Your lenses are much more important than your camera is. They do a big job of helping to determine what kind of image quality comes out of the camera. And in the same way that you’d treat your camera with lots of care, you should be treating your lenses even better. You know some of the basics already–or at least you think you do.
To get the most from your lenses, you’ll need to understand how they work.
Stopping Down in Relation to Sharpness and Bokeh Quality
We all know that in order to get sharper images, you’ll need to stop your lens down. But there is a big question of how much.
Full Frame 35mm: f5.6-f11
Canon APS-C 1.6x Crop Factor: f3.5-f6.8
Nikon/Sony/Sigma/Pentax APS-C 1.5x Crop Factor: f3.7-f6
Micro Four Thirds 2x crop factor: f2.8-f5.6
After this point, you’ll experience what’s called diffraction, which degrades image quality. Sometimes, you absolutely need to stop down that much. Many lenses these days are optimized to be very sharp wide open. Our favorite thing to do is to stop down very slightly from what the original wide open aperture is to get the best balance of both bokeh quality and sharpness with the results not leaning too heavily on either side but just enough to make the difference.
The more aperture blades that your lens has, the better the bokeh will be–or at least that’s the general rule. Bokeh quality can be very subjective.
Contact Cleaning and General Lens Cleaning
In order for your lens to work correctly with your camera, you’ll need to clean the contacts of the lens. Unscrew your lens from the camera and you’ll notice metallic looking communication contacts. These should be wiped down with a dab of isopropyl alcohol–and you should also clean down the camera’s contacts with it too. Cleaning the contacts ensure that no dust, dirt or grime gets into them to damper communication. Problems in the communication can result in problems with focusing.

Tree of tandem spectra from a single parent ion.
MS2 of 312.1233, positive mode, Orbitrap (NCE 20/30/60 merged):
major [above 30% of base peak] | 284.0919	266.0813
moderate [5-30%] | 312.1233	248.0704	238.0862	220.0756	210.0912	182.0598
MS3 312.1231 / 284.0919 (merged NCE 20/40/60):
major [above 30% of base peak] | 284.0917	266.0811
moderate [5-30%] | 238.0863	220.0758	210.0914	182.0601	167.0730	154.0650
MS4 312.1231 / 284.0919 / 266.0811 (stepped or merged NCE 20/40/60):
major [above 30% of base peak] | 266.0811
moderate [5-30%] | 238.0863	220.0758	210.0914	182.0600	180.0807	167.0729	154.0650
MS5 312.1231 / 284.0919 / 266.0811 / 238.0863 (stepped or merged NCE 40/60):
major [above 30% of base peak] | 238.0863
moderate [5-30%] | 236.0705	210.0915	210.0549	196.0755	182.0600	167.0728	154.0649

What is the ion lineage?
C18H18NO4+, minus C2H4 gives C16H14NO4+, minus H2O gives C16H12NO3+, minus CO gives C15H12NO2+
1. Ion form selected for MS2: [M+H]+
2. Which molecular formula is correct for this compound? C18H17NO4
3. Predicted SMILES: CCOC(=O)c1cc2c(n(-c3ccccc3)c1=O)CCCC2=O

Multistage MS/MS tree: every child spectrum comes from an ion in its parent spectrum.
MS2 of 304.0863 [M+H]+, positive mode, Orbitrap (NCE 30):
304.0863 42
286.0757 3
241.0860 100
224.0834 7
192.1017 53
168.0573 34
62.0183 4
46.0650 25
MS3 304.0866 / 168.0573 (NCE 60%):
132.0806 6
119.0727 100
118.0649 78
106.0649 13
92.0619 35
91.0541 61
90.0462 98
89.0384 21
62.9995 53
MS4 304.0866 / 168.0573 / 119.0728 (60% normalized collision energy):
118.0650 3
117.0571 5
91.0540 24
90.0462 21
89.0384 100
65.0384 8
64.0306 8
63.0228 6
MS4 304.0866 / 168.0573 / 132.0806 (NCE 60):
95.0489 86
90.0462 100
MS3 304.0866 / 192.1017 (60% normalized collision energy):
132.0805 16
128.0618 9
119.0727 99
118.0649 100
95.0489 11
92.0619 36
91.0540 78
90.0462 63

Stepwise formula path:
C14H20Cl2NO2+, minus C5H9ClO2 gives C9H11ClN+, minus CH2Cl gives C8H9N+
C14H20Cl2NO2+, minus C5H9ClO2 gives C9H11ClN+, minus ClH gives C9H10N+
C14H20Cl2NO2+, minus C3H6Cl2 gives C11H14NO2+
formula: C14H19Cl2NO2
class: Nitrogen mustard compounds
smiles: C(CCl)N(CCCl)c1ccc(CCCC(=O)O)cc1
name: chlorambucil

But beyond this, you can use a microfiber cloth to clean the lens’s front element otherwise.
Yes, you know that your lens can be very sharp when working in lighting situations involving ambient light, but do you know that adding a flash to the scene can make the results even sharper?
When a camera shutter fires and triggers a flash, a combination of things happen to help produce a sharper image. One is more light being added to the scene to deliver more details into the final image, but the other is the result of a short flash duration. This acts together with the shutter speed to stop any sort of movement. It also helps deliver a clear, crisp image.
If you think that the portrait that you shot with someone’s eye in focus was sharp with your lens, you haven’t seen anything until you add a flash to it.
To be fair, we’re specifically talking about a scene with flash metered correctly and not blowing out any sort of details. TTL flashes tend to do a good job, but so do well diffused manual exposure flashes.
The Question of Filters
Years ago, photographers would use UV filters on their lenses to not only cut down the effects of the sun’s light, but also to protect their lenses. Today, modern optics have become so good that it can be argued that we don’t need UV filters to protect against abnormalities with the sun’s rays. But the filters help to protect the lens from dings and scratches.
There was also a myth about the UV filter degrading image quality, but that is mostly gone as long as you don’t purchase the uber cheap filters.
Is your lens focusing accurately? This can depend on a number of factors, but in general many lenses need to be adjusted when they are used. DSLR lenses in particular need adjustment, and you’ll need to go into the menu system and fine tune the autofocus by a millimeter at a time to ensure that the focusing is perfectly spot on. To do this, set up a shooting situation with a tripod, focus to a subject, and shoot. Repeat the test to ensure that the focusing of the camera isn’t the problem. Then determine whether the combination are focusing cloer or further away. Make the necessary adjustments in the settings and repeat the test.
It can take a while, but the process will help you get perfectly calibrated lenses.